Life in the USA
Public Services II
Do not forget to tip your server at an American restaurant.
In America, when you are served by a waiter or waitress at a “sit-down” restaurant, you are expected to leave a tip or gratuity of 20 percent. In contrast to the practice in many other countries, service is almost never included in the price of the meal, nor is sales tax (which applies in many American communities). Many, if not most, American restaurant servers are paid very little on an hourly basis. They, and their employers, expect gratuities from diners to fill in their income.
In some restaurants, if you dine with a group of people over a certain number, the restaurant will add a service charge to your bill, which means you do not have to leave an additional tip. Look at the bill carefully. If no obvious service charge is included, you are expected to add a few dollars to thank the server. Some restaurants print bills that give suggested amounts, to save their customers the task of doing the math. Be careful not to confuse these notations for an actual service charge.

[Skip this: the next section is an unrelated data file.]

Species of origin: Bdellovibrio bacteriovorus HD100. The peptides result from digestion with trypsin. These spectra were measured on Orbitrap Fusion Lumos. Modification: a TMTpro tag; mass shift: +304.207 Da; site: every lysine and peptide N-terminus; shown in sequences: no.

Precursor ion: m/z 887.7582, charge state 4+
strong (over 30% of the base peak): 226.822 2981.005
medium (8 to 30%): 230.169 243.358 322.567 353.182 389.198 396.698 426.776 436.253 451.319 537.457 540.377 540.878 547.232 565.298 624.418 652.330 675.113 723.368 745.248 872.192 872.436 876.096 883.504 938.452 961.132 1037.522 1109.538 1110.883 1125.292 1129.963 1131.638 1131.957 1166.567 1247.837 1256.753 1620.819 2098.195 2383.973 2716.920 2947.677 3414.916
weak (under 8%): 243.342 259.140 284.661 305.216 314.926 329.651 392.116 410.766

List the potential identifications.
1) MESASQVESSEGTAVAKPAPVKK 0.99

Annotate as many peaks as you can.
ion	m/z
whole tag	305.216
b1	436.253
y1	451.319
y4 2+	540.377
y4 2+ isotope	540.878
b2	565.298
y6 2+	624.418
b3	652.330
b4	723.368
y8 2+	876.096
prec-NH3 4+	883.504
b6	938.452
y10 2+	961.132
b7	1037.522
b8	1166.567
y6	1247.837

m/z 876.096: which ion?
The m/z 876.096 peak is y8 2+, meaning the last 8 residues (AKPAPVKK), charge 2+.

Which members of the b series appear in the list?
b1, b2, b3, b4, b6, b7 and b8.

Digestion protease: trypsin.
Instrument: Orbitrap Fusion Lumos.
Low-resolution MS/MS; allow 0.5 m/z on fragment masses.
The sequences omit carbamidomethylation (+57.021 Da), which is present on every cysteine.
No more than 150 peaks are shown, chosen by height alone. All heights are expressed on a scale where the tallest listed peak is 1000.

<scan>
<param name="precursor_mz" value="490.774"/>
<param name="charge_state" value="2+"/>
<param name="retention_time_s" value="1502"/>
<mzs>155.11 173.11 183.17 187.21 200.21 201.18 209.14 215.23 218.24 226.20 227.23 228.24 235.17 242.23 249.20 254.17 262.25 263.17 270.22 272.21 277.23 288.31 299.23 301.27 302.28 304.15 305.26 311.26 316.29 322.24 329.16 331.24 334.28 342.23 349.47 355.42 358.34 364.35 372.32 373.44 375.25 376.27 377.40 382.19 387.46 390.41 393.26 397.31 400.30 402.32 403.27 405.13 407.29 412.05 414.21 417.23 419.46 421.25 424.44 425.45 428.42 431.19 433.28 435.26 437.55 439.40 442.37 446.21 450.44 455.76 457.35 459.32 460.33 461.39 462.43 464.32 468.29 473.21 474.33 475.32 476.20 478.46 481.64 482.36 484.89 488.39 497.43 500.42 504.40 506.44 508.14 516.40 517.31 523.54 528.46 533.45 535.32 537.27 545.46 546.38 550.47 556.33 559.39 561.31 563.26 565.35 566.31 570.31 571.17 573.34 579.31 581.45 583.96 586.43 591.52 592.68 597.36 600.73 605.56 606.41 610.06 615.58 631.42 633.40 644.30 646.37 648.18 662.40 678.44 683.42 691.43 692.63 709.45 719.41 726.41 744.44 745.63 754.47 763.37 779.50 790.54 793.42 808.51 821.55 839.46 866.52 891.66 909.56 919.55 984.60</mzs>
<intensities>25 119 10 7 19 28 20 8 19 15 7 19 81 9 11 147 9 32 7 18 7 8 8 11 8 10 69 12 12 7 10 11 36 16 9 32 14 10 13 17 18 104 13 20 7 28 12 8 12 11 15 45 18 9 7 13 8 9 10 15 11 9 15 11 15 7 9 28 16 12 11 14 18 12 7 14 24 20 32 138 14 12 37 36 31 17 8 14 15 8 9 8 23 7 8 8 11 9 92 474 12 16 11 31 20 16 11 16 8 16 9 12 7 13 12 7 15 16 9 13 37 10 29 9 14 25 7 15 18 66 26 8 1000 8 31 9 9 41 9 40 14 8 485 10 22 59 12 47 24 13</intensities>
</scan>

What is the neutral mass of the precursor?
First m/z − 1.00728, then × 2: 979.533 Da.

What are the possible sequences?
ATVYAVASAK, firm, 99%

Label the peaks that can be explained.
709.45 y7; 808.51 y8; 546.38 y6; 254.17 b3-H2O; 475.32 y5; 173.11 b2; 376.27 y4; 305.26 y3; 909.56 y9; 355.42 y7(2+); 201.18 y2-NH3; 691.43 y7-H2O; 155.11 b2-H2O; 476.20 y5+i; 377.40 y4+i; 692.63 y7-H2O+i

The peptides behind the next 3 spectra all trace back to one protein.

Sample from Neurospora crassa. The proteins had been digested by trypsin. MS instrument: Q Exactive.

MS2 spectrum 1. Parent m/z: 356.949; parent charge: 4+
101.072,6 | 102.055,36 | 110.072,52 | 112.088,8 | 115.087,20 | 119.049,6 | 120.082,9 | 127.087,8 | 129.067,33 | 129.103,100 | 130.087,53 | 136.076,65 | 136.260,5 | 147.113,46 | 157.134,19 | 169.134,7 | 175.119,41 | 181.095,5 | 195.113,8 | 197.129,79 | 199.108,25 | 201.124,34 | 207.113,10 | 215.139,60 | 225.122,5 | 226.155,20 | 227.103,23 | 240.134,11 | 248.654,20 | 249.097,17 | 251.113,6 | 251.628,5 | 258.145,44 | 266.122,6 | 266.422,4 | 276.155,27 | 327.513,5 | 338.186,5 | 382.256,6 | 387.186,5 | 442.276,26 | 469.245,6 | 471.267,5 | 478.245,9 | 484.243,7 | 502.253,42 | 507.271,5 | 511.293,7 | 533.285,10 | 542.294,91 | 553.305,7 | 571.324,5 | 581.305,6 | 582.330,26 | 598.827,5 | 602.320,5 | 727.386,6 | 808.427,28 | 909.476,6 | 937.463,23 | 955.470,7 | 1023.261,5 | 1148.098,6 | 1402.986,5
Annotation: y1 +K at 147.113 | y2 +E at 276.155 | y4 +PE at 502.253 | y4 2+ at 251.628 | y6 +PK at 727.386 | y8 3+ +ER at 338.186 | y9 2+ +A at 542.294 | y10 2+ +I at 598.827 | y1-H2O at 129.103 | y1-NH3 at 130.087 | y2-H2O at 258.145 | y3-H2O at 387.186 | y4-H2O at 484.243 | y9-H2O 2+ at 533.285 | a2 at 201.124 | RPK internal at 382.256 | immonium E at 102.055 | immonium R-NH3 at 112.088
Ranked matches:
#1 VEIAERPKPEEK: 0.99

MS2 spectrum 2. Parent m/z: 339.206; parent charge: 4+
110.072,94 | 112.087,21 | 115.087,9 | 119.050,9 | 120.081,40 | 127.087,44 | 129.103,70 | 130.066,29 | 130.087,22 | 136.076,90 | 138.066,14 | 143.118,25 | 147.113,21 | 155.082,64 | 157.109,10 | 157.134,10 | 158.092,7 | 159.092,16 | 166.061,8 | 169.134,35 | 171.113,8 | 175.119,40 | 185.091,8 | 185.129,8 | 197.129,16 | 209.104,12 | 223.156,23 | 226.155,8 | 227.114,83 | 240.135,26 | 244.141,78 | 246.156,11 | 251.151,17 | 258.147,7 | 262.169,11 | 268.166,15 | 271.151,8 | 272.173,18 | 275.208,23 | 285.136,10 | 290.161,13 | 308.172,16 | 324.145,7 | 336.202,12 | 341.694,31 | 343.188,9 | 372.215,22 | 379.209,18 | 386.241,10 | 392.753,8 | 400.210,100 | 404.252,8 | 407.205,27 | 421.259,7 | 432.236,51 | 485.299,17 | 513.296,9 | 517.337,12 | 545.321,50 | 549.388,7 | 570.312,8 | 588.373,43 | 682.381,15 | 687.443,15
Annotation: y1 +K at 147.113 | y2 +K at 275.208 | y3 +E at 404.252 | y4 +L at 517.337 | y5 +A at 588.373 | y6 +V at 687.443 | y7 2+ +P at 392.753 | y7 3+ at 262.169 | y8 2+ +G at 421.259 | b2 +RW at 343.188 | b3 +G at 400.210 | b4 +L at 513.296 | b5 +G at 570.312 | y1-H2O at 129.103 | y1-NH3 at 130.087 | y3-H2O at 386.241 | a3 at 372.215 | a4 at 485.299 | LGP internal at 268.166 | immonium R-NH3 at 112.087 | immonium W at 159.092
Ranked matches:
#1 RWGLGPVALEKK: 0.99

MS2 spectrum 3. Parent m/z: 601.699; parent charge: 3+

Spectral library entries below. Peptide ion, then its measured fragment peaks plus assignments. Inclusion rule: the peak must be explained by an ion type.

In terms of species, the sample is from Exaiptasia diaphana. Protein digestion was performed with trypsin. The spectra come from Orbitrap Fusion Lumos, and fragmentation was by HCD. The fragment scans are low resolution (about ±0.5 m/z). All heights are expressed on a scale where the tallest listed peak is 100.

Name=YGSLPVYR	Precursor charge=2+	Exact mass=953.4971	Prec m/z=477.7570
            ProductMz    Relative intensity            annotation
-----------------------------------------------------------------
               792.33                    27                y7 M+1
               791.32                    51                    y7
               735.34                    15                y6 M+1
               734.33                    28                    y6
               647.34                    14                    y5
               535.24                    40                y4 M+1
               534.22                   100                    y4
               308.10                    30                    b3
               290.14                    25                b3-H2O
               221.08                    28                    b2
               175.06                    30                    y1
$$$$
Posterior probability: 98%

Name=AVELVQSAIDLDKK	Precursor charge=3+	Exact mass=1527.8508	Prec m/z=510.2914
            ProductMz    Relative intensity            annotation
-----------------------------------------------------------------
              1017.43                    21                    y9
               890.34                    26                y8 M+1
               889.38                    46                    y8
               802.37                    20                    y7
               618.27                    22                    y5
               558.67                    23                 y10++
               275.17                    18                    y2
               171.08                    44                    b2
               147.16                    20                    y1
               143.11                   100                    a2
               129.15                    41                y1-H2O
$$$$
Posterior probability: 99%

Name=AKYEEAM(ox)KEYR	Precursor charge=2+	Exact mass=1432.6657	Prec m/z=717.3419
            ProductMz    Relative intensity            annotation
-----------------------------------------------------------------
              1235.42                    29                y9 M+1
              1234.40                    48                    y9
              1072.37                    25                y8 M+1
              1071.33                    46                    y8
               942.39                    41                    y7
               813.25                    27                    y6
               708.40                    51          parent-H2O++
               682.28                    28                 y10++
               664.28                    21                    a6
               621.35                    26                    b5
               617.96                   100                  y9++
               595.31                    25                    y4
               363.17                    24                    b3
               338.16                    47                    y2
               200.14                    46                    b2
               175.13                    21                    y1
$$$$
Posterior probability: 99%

If you receive poor or rude service, by all means leave a smaller tip to reflect your displeasure. Remember, if you're dividing a restaurant check with several other people, to take both the sales tax and tip into consideration when figuring out how much each person owes.
In some circumstances, servers will be happy to give individual diners “separate checks,” but often they find this an unpleasant burden. If two couples dine together at an expensive restaurant, by all means, ask, in advance, for separate checks. If you are out at a busy bar having snacks with six other people, a request to a busy server for a separate check is not wise.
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